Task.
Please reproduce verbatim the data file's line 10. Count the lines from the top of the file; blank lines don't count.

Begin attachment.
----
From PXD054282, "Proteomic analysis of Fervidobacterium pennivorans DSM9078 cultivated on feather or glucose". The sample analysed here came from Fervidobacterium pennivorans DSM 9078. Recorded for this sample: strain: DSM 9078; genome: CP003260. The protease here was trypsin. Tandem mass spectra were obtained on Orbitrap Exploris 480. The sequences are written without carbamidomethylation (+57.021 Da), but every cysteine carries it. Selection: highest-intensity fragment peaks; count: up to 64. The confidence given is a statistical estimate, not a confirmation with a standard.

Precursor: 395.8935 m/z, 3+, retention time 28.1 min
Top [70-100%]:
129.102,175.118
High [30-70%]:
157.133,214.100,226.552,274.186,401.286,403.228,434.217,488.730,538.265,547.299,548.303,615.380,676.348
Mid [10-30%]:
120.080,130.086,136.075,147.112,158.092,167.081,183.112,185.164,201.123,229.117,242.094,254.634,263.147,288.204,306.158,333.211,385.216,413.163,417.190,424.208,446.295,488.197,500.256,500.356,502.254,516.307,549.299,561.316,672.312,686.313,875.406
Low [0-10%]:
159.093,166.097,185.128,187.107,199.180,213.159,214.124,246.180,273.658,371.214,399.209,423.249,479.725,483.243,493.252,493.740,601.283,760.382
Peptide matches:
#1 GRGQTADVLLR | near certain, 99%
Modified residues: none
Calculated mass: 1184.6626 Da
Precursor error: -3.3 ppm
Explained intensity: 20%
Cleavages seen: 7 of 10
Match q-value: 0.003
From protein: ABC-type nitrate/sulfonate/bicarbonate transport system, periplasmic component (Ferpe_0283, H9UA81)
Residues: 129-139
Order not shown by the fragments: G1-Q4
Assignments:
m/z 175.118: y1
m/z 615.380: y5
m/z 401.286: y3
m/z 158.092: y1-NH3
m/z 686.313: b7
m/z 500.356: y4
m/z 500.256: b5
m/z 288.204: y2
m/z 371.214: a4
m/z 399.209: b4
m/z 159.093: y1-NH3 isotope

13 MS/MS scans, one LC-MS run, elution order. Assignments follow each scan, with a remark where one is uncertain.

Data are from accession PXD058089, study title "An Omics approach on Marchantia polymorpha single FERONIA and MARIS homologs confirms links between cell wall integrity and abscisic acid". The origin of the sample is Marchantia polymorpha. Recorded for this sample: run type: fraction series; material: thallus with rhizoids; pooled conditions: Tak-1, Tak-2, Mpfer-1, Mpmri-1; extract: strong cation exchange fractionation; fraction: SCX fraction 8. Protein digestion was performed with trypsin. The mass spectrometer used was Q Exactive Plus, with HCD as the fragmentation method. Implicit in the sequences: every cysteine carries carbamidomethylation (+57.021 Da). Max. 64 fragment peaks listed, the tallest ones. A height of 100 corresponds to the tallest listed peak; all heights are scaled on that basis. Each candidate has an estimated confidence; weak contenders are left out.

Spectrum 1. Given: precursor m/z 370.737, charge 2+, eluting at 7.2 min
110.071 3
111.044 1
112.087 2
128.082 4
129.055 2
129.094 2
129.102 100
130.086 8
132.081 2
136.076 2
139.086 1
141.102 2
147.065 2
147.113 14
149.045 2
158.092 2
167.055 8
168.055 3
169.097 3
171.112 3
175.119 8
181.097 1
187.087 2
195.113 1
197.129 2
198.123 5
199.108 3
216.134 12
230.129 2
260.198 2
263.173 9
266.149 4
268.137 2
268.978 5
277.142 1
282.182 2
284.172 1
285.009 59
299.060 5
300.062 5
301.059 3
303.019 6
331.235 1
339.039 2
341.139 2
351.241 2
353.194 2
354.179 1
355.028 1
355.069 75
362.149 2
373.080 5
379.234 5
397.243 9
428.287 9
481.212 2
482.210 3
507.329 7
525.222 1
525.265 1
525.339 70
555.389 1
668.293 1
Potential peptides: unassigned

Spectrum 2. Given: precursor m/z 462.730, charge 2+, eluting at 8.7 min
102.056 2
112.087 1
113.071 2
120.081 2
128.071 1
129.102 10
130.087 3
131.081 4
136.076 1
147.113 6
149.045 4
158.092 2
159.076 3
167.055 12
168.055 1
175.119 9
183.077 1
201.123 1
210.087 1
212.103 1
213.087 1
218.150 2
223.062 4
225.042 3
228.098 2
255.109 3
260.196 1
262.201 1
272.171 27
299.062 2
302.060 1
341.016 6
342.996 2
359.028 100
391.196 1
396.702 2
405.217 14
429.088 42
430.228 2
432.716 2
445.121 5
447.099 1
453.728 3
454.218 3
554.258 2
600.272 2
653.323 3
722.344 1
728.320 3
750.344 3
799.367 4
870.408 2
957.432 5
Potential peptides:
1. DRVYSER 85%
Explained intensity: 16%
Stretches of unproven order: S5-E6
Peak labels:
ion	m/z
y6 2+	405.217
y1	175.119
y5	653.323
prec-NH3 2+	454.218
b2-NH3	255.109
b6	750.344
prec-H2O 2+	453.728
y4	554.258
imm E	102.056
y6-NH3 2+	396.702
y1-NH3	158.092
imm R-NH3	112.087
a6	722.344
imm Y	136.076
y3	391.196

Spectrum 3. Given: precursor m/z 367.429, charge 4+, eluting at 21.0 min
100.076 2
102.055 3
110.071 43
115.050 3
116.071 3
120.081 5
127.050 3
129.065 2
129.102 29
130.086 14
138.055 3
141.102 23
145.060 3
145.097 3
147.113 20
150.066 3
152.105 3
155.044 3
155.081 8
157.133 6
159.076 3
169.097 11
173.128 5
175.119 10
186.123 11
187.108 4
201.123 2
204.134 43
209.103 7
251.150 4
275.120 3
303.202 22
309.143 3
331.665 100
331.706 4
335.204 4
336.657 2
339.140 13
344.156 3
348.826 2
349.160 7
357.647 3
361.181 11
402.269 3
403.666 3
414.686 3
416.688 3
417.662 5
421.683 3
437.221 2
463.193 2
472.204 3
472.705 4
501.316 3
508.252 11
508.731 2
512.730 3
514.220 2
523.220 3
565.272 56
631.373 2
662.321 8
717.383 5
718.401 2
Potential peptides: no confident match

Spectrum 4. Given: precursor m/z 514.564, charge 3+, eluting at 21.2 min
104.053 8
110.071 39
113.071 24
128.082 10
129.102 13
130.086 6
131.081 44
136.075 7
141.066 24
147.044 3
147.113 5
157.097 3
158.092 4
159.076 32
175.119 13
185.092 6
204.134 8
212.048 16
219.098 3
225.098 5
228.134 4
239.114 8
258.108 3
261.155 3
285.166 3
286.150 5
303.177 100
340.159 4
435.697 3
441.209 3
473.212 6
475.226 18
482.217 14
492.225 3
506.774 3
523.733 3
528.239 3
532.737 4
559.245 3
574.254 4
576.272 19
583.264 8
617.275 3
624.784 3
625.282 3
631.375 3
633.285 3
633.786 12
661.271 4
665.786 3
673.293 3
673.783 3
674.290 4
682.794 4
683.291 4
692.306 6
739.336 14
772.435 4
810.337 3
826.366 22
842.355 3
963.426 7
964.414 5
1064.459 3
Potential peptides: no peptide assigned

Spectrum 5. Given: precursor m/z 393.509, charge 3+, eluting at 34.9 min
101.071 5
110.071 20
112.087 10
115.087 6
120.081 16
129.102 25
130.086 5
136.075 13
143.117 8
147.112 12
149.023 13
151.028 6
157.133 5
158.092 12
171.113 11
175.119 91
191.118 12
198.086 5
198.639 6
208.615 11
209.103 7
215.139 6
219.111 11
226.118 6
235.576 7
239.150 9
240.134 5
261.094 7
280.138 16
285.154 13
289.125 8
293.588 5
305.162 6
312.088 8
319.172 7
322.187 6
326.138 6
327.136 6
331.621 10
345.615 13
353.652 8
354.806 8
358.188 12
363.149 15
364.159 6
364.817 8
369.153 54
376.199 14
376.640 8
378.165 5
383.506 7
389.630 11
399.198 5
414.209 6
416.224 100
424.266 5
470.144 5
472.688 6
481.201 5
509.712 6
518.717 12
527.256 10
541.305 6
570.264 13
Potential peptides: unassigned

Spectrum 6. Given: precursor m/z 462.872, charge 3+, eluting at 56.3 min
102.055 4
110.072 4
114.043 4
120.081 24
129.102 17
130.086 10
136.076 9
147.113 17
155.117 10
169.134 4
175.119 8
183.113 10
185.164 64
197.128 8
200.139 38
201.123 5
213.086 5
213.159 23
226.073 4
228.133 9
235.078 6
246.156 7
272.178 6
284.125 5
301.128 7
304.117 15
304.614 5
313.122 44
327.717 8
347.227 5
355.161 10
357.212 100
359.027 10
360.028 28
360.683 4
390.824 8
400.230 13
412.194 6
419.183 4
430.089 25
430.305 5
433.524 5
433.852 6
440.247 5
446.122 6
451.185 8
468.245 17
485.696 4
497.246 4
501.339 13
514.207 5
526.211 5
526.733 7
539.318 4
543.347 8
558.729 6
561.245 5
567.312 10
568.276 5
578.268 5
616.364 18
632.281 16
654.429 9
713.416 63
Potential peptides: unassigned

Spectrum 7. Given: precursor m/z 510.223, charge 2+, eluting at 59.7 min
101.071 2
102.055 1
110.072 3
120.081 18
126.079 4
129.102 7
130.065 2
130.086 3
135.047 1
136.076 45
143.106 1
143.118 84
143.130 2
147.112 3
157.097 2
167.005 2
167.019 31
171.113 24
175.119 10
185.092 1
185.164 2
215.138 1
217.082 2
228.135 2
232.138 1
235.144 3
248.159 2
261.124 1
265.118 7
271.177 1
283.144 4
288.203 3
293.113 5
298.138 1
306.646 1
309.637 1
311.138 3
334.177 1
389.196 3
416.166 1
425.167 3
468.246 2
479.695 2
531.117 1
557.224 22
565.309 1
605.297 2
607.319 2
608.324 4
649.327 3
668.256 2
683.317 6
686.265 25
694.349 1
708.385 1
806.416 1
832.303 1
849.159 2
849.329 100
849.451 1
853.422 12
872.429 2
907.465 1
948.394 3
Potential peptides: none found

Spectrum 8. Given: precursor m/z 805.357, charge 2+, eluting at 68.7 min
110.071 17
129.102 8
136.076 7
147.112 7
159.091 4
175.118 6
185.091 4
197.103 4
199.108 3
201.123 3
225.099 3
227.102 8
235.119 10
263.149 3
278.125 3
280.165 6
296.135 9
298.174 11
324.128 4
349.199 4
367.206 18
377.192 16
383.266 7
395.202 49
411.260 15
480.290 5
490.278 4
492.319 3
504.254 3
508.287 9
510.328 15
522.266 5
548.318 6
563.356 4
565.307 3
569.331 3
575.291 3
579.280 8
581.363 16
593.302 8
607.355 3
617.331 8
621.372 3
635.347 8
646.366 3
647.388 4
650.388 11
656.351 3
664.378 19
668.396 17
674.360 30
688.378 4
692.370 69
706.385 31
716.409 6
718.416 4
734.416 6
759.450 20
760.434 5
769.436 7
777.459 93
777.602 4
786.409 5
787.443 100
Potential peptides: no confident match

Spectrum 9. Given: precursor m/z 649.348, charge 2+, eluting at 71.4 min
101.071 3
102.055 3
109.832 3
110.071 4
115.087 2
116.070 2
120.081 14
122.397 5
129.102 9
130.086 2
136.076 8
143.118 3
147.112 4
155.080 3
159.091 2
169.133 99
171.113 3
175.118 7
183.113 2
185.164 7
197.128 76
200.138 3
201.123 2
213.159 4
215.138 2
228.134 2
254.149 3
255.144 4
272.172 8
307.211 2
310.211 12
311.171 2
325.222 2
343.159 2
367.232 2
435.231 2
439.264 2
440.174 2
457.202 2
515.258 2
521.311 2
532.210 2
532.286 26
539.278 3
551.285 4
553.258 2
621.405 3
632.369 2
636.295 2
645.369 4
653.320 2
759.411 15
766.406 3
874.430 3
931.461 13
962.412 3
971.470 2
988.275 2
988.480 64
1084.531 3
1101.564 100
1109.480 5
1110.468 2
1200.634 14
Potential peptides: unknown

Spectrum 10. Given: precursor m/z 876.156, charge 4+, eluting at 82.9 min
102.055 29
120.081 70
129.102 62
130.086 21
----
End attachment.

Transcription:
159.093,166.097,185.128,187.107,199.180,213.159,214.124,246.180,273.658,371.214,399.209,423.249,479.725,483.243,493.252,493.740,601.283,760.382